D&D 3E Design: The Unbalanced Cleric

What do you call a D&D cleric who can’t heal? A 1st-level 1970s cleric. The original first-level cleric could turn undead but had no spells. Skip Williams says that the original conception of the cleric was sort of a Van Helsing figure, someone who bought the wolvesbane, belladonna, and garlic on the equipment list and who contended with the undead. The original cleric couldn’t cast cure light wounds or other spells until 2nd level, but they could turn undead at 1st. In terms of combat and spellcasting, clerics were intermediate between the other two classes: fighting-men and magic-users.

Aleena-by-Larry-Elmore_grande.jpg

Aleena the Cleric by Larry Elmore

With AD&D, the cleric’s role as a healer was established from 1st-level on, and they even got bonus spells for high Wisdom scores. They went from having fewer spells than magic-users did to having more. In 2nd Edition, the rules talked about clerics without healing powers, but that sort of cleric was not popular. Someone had to play the cleric, and that meant a cleric who healed party members. The poor cleric had to memorize healing spells, limiting their access to all the other cool spells that clerics have. Some spell levels lacked good healing spells, which was reportedly intentional. Since healing spells pushed out most other spell types, giving clerics no good 2nd-level healing spells meant that they were free to pray for spells that were more fun to cast. For 3rd Ed, we addressed that problem with spontaneous casting, letting clerics swap out any prepared spell for a healing spell of the same level.

One thing we decidedly did not fix in 3E was that somebody had to play the cleric, or something close. In the RPGA’s Living Greyhawk campaign, my barbarian picked up a level of cleric at 2nd level just so I would never again play in a party with no cleric. Then for the next two levels I continued with cleric because I was not a fool. The 3E cleric ended up so unbalanced that at Wizards I gave a presentation to RPG R&D on why it’s more or less impossible to balance the class. To understand why the cleric is hard to balance, it helps to think of the cleric’s opposite, a “berserk” class.

With a “berserk” class, the barbarian-type character deals an oversized amount of damage, which is balanced by damage that the character sometimes deals to allies. The “berserk” is cool to play because it deals lots of damage, and it’s the other players who really pay the cost that balances this benefit. Variants on this idea have appeared a couple times, but I consider this sort of class virtually impossible to balance. For its distinctive feature to be powerful enough to appeal to the player’s sense of power, the damage to allies has to be high enough to annoy the other players. If the “berserk” is fun to play, it’s at the cost of other players’ fun.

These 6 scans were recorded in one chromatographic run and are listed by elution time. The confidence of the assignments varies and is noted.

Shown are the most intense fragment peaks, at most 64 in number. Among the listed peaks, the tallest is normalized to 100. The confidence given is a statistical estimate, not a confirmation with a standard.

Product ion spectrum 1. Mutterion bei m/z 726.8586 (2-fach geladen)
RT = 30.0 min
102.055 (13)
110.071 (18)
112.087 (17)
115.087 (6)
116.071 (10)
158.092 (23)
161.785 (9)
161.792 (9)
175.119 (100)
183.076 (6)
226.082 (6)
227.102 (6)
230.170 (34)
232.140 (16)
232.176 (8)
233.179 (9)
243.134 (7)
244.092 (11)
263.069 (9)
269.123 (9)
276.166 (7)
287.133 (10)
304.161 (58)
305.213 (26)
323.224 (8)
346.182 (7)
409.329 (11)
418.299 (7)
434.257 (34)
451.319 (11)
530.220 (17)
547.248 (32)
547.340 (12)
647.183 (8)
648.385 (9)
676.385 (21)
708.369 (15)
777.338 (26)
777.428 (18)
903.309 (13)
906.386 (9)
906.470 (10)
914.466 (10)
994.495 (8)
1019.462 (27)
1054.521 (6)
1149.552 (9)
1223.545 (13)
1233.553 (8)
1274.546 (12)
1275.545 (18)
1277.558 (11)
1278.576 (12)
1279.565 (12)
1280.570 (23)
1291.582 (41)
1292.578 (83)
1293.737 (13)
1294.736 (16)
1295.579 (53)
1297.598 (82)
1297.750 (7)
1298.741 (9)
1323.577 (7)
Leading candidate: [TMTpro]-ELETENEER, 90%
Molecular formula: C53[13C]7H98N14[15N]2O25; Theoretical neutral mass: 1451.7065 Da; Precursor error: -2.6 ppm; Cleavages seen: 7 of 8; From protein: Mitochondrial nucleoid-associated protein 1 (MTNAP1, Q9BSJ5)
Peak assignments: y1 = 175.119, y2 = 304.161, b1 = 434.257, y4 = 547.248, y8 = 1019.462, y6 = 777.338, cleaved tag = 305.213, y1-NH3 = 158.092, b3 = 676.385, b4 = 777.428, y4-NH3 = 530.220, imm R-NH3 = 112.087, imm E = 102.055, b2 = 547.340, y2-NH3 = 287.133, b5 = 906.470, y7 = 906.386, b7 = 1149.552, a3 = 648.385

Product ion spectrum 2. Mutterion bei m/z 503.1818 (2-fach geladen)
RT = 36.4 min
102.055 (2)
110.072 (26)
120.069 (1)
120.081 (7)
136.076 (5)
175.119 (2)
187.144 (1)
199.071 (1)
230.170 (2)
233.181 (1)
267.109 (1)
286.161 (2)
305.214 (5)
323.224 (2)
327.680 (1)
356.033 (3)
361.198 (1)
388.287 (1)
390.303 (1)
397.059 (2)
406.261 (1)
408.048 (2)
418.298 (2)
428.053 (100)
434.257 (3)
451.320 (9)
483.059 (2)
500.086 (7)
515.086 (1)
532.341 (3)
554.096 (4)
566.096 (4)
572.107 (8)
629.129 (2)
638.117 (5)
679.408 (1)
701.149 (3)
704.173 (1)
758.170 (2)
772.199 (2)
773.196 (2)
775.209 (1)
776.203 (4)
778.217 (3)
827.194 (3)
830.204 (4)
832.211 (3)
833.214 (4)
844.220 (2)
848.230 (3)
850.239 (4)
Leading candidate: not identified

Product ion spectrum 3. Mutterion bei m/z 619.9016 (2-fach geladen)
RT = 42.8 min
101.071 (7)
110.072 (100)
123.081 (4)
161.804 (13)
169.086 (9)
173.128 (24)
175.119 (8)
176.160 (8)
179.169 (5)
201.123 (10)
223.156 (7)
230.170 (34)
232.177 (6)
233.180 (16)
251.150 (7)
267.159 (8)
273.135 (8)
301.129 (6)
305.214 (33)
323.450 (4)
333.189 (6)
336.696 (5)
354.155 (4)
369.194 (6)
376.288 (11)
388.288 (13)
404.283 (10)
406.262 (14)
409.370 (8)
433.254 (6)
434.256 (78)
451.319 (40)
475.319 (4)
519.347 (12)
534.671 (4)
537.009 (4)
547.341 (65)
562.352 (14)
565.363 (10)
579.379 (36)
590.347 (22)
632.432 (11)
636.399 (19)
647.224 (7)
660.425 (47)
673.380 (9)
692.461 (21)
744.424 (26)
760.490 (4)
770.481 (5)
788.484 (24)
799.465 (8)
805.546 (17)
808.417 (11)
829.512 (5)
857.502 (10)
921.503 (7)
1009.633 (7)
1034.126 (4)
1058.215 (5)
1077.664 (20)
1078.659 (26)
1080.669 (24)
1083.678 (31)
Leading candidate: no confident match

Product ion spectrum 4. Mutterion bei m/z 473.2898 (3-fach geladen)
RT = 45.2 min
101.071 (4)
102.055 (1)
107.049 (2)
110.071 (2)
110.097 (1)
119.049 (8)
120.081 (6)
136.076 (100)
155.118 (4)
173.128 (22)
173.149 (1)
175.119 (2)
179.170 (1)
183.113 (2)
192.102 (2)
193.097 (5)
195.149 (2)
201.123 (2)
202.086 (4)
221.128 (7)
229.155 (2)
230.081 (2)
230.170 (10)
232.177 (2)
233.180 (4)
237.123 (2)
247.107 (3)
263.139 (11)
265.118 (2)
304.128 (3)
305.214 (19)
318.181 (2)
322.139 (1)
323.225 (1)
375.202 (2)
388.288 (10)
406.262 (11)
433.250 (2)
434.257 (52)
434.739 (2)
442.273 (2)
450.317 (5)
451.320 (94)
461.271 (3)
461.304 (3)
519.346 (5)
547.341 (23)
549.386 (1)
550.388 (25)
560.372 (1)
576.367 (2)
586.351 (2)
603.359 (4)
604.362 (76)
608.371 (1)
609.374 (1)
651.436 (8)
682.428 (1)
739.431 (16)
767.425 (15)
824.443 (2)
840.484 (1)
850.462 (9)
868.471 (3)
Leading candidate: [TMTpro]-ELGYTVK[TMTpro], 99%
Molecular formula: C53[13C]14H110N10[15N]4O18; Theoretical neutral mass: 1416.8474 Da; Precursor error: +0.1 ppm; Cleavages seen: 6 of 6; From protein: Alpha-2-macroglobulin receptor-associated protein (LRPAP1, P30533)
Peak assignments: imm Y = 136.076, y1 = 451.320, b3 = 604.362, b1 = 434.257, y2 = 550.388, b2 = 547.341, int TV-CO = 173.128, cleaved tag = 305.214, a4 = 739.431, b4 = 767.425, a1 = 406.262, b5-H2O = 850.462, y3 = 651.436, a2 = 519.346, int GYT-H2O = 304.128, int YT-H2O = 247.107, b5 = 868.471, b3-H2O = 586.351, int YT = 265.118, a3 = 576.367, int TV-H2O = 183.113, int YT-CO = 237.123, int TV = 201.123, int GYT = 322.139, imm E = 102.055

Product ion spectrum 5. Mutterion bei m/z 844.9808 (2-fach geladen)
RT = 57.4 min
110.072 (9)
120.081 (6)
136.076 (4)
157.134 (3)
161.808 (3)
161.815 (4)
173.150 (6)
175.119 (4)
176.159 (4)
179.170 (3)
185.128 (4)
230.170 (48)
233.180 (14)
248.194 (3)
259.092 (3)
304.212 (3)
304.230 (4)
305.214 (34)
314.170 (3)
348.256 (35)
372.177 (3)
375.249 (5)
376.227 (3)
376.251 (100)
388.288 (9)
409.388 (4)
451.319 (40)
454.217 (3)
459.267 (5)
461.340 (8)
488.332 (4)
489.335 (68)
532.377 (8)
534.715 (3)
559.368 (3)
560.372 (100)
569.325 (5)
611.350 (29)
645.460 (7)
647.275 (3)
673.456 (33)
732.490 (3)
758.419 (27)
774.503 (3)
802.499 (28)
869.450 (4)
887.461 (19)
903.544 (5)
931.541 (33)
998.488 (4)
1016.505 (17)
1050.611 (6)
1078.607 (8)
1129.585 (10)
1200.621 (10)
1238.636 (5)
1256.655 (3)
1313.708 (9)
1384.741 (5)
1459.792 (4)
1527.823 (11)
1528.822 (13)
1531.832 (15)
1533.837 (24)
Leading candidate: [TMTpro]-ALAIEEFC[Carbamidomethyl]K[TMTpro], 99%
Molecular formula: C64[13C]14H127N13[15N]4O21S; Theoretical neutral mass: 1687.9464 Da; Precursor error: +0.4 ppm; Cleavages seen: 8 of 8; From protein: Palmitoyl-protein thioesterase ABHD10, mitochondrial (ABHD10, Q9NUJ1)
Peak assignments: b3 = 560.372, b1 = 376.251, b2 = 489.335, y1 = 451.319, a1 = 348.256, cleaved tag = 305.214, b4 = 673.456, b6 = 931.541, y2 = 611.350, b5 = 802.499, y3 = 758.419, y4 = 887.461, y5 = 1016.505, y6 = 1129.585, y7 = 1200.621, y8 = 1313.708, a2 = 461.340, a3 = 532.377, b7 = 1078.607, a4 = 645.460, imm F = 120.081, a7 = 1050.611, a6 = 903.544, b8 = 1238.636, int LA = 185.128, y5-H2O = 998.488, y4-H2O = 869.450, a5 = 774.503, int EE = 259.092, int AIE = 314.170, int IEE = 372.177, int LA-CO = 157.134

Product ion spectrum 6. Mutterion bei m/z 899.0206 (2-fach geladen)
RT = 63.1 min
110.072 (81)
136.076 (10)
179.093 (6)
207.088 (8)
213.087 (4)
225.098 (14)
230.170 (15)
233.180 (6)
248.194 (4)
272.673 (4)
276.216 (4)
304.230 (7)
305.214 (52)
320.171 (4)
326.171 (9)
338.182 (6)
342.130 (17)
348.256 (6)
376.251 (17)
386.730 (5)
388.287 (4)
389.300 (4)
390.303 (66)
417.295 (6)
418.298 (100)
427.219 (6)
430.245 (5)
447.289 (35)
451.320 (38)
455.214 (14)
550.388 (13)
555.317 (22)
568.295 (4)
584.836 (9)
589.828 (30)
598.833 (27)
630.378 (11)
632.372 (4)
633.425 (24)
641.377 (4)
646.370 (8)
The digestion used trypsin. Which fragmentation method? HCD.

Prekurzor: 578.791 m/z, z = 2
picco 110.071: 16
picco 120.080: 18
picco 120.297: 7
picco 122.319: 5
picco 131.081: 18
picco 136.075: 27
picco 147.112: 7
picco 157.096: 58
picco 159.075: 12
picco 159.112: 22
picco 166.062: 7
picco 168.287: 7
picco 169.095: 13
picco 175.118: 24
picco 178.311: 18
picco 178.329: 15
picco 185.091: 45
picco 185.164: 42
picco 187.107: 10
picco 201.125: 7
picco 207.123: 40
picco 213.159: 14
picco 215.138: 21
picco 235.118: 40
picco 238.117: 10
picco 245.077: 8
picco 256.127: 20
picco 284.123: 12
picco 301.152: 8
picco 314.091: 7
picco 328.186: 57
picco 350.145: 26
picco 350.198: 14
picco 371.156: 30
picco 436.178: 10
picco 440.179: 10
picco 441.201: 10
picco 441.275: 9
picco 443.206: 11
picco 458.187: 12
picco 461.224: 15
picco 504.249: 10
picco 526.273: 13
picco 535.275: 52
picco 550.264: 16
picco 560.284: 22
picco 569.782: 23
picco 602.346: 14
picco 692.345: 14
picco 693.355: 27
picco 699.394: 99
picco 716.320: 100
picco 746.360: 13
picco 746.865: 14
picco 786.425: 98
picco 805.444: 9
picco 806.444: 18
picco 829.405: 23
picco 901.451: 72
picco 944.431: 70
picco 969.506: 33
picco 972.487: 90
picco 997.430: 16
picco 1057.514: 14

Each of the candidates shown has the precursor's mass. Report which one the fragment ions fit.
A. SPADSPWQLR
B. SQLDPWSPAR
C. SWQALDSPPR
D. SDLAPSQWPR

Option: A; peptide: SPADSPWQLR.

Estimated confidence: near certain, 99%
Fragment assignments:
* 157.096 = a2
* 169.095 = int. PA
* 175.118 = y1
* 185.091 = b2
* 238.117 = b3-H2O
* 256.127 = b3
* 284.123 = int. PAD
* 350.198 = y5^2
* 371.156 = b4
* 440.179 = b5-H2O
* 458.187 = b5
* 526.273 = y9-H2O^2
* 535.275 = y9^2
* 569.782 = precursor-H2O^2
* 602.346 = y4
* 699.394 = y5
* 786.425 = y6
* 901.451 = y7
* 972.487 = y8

The cleric is the opposite of the “berserk.” The cleric’s combat ability is penalized in order to balance its healing capacity. This healing power, however, benefits the rest of the party more than it benefits the cleric itself. Unlike the player who likes playing berserks, the cleric player gives up some of their power in order to benefit the party as a whole. The cleric’s trade-off is something like, “Well, you’re not as combat-worthy as a fighter or wizard, but that drawback is balanced by all the healing you provide to other player characters.” How do you get players to play an altruistic character class like a cleric? How, as game designers, could we make clerics interesting to play when so much of their power benefited other characters instead of making the clerics themselves cool? We never framed the question that clearly to ourselves. Instead, we intuited a balance that seemed right. The answer to the trade-off was to make the cleric pay a small cost in terms of reduced combat abilities for a large benefit in terms of healing. Players would play them because they’re almost as cool as other classes in their own right (small cost), and they offer a significant amount of healing, which makes them valuable (big benefit). What do you get when you give a class a significant benefit and balance it with an marginal penalty? You get a class that’s overpowered.

On the plus side, I’m pretty happy with how the clerics turned out in terms of flavor. The 2E clerics were sort of generic. Since the 2E Player’s Handbook was world-agnostic, the rules for clerics were based on their Spheres of Influence rather than the identities of particular deities. In my personal AD&D experience, I liked playing clerics because one’s connection to a deity and religion gave me plenty of material for how I would roleplay a character. In 3E, the gods of Greyhawk gave default 3E clerics more world flavor than default 2E cleric had. Short descriptions in the Player’s Handbook were all players needed to hang their imaginations on these gods.

The puzzle of the altruistic character class intrigued me, and I came at the concept with two new classes for 13th Age. The occultist is a spellcaster who breaks the laws of space and time to protect allies and to make their attacks more effective. Most of the occultist’s spells are interrupts that get cast on other characters’ turns. For 13th Age Glorantha, I designed the trickster class. Their default attack deals literally no damage, but it sets up allies to hit the target for additional damage. Tricksters also have various ways of drawing bad luck on themselves to benefit other characters. The trickster class is so altruistic and masochistic that it has, I think, only niche appeal. It might be a class that’s more fun to watch being played than to play.

Another issue with the cleric is that it’s impossible to balance classes with mostly per-day abilities (that is, spellcasters) against classes whose abilities are at-will, such as the fighter or rogue. That issue, however, is a topic for another day.
 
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Jonathan Tweet

Comments